Hens, Honeys and Lobsters

Last Thursday, Sept 10, I went over to the Brevard, NC area to scout the trails where my “cousin in-law” Ken and I are going to lead an all day foray during the NAMA (North HenAmerican Mycological Association) gathering this weekend outside of Asheville. Ken and I spent about four hours on the trails, and decided on a plan which should give our participants a good experience. Along the way a few good things happened. In mid-Sept, Ken found a small patch of black trumpets, we saw our first Honey mushrooms of the year, and I found a small, and I mean small (10 oz.) Hen of the Woods, Grifola frondosa. We split it :-)

HoneyFriday morning, I got up and figured that if Honeys were up in Brevard, then maybe here too. Sure enough, they were and along the way I experienced something worth sharing. Strange Jack O’Lanterns were around also. Last year I posted a blog picture that showed Honeys and Jacks intermingled at the based of the same large, dead oak., Well, Friday I saw what appeared to be the yellowish honey-colored cap of an Armillaria mellea (top), but they were in fact Jack O’Lanterns, Omphalotus illudens (bottom), unless the name JackHoneyhas been recently changed. Apparently the recent heavy rains had leached the orange pigments out of the Jack. If a novice had been foraging, and not turned the cap over to examine it, and ignored the other ID features,, the could have very well picked one or two it they were in a rush and not mindful. Look at the exposed gills in this picture and notice how whitish they are. To a pro, no prob. To a novice, prob.

Lobster5Today was a dry day; however, I took a flyer on my favorite lobster spot – the one that had that 100 pound yield several years ago. It’s way past mid-August, but Ken and I had found a few small ones on Thursday, so I went in anyway. Bam! As I entered he woods, orange spots appeared and I got about 10 pounds. They had the feel of and size of having come up over the weekend and then sat in the low humidity this week. Pretty good though. So . . . . .  be looking because we re still in the Summer-Fall transition period. Puffballs haven’t shown up yet – any day now.

Jack O’Annualantern

jack2Yep, that’s one that returns each year. Bob O sent me this photo this afternoon wondering if the mushrooms were edible. Now, I want to be very accommodating to Bob O, because he’s the one that found the 11 pound giant puffball in the same city park last year, and I want neither he nor his friends in GI distress.They looked like Jacks, but I drove up to Cedar Hill Park anyway and checked them out. Glad I did because I learned a neat story.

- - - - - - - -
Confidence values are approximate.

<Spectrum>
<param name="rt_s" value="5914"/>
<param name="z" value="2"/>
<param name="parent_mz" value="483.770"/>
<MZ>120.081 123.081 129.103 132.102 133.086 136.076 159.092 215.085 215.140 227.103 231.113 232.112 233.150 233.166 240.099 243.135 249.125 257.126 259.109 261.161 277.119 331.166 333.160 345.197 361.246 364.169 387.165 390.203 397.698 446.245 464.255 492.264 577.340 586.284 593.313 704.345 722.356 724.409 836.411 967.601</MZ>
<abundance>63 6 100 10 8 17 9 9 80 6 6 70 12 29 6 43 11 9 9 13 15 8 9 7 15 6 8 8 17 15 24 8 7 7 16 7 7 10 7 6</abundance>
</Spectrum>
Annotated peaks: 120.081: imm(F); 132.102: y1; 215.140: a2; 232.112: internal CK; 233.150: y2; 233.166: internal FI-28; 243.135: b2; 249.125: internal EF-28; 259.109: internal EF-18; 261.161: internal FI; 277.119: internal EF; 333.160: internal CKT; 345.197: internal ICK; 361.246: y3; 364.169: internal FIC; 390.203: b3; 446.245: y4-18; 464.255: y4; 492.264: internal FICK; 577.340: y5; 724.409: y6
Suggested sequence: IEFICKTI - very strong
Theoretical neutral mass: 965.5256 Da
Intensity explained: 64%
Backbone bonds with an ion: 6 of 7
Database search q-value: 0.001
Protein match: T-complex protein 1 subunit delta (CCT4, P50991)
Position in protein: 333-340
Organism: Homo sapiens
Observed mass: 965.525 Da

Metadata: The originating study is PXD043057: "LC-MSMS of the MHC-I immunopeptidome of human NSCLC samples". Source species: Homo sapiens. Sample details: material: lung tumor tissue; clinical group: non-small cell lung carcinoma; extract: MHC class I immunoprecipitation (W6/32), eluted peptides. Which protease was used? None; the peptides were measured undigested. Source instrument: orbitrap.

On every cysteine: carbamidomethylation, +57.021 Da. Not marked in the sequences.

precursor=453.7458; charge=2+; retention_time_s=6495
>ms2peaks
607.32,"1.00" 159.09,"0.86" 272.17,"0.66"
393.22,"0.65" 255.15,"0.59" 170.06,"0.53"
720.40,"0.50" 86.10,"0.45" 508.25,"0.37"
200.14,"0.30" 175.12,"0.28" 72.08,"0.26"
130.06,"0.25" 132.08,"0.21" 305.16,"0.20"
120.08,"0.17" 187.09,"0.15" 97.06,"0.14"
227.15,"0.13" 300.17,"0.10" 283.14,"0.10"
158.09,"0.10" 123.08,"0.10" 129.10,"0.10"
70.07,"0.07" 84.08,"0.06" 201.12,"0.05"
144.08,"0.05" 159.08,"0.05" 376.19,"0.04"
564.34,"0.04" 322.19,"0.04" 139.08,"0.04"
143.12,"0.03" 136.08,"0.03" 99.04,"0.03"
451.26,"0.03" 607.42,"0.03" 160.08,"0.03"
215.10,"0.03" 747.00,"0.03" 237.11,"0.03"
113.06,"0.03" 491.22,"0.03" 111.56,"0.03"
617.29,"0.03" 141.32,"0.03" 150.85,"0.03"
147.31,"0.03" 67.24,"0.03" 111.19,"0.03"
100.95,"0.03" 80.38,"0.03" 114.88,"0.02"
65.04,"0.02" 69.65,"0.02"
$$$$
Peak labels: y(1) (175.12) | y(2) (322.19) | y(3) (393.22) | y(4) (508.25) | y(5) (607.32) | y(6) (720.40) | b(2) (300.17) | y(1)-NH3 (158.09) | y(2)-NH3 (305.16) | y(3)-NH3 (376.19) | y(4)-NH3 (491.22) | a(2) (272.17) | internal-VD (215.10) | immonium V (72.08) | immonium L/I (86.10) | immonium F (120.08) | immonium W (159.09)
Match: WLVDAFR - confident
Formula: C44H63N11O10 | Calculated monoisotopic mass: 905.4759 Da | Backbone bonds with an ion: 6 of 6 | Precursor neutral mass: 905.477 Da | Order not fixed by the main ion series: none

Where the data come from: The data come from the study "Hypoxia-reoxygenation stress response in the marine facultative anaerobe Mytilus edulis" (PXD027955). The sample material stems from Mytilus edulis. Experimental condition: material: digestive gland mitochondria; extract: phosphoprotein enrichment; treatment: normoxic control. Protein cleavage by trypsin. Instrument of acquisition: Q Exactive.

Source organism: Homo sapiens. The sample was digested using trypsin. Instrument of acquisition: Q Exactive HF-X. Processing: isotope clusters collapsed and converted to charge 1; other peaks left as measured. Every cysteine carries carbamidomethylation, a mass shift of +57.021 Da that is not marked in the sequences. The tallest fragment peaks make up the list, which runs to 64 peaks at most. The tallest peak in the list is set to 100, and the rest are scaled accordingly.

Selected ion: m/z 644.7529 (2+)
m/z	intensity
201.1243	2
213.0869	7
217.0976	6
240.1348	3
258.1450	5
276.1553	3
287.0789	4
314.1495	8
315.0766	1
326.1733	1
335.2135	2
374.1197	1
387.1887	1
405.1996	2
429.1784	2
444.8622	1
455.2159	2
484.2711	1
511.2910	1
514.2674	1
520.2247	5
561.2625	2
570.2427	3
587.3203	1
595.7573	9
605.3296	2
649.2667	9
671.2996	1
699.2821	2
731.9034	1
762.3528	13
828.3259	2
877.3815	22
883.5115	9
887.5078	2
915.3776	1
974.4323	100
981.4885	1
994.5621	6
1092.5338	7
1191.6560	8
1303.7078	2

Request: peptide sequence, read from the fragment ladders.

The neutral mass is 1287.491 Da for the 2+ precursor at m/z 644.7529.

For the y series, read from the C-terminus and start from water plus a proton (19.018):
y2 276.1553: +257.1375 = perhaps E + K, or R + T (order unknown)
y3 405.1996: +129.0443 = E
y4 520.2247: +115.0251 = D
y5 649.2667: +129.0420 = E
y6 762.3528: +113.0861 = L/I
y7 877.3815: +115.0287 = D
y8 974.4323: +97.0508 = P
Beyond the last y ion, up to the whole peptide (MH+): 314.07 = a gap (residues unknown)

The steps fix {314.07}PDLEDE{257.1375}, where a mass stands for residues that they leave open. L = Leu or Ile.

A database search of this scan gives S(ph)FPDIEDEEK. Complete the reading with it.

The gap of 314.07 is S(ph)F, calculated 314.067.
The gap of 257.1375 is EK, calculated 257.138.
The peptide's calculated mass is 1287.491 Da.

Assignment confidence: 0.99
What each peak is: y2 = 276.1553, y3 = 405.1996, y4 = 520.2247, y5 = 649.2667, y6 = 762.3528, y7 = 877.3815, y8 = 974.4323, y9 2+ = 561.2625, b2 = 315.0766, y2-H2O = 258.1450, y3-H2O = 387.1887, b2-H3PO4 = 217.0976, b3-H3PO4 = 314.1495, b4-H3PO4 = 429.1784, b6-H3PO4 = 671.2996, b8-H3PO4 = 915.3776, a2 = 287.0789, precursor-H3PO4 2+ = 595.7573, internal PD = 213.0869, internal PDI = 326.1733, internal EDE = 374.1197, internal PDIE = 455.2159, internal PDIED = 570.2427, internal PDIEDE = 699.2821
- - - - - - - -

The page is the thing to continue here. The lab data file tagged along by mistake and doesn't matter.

jack1Bob lives in the house he grew up in (parents deceased) right around the corner from the park, and he attended the elementary school that used to stand where the park is now. As he told it, the first grade classes planted an oak tree each year in what became a line of large oaks at maturity. The tree where the Jacks are growing – from the roots – is the last, literally, standing in a long line. Bob planted one of the oaks.

jack3It was obvious to me, from its condition, that this oak is also on it last legs, or roots as it is. Bob O is around my age which is 69. So here we have someone interested in mushrooms who planted the giant oak, a Senior Oak age 60+,  that now produces a beautiful bioluminescent mushroom for its birth giver to enjoy as it fades away.

Go get some and take them home Bob, and enjoy their company in a dark room. Ain’t nature GRAND !!

Salmon with Chanterelles and Red Pepper Puree

Salmon_DishfreezeThis was my Labor Day entrée using a cedar plank on my Big Green Egg !! Accompanied by fresh roasted  bicolor corn, roasted okra and Tunisian fennel salad (with Harissa).


Salmon with Chanterelles and Red Pepper Puree

2 large red bell pepper
3 tablespoons fresh lemon juice
1 tablespoon sugar
1/2 tablespoon salt
2   tablespoons olive oil
1/2 onion, sliced
6    ounces fresh chanterelles, cleaned and sliced
4 salmon filets, 6 oz. each

Place the oil in a sauté´ pan over medium heat.  Add the onion and sauté for 1 minute.  Add the chanterelles, reduce the heat, cover, and cook for 10 minutes, adding a little water if the bottom of the pan is too dry. (Today, I used previously prepared and frozen chanterelles – just like fresh – see above picture on the right)

Place the peppers in a baking dish and put in the oven.  Roast for 10-12 minutes.  The skin will shrivel and begin to blacken in spots.  Let cool in a paper bag.  Remove the skin from the peppers, then slit the peppers open and remove the stem, seeds, and veins.

Place the peppers in a blender and add the lemon juice, sugar, and salt.  Blend to a smooth puree.  Place puree in a small saucepan and warm slightly. Meanwhile, prepare the salmon by either:  grilling 4-minutes on each side;  lightly simmering for 30 minutes; or baking on a lined baking sheet in a 350°F oven for 12 to 15 minutes.  (I basted with an olive oil, lime juice and cilantro mixture) When the salmon is done, place some of the red pepper puree in the middle of each plate.  Cover the puree with some of the mushrooms, place the salmon filets on top, and serve.

Serves 4

The mushrooms on top of the salmon works well also. You can also buy roasted red peppers packed in olive oil at the supermarket. They work well. I particularly like this dish when the Copper River sockeye show up at the fresh fish market in July, which is chanterelle season.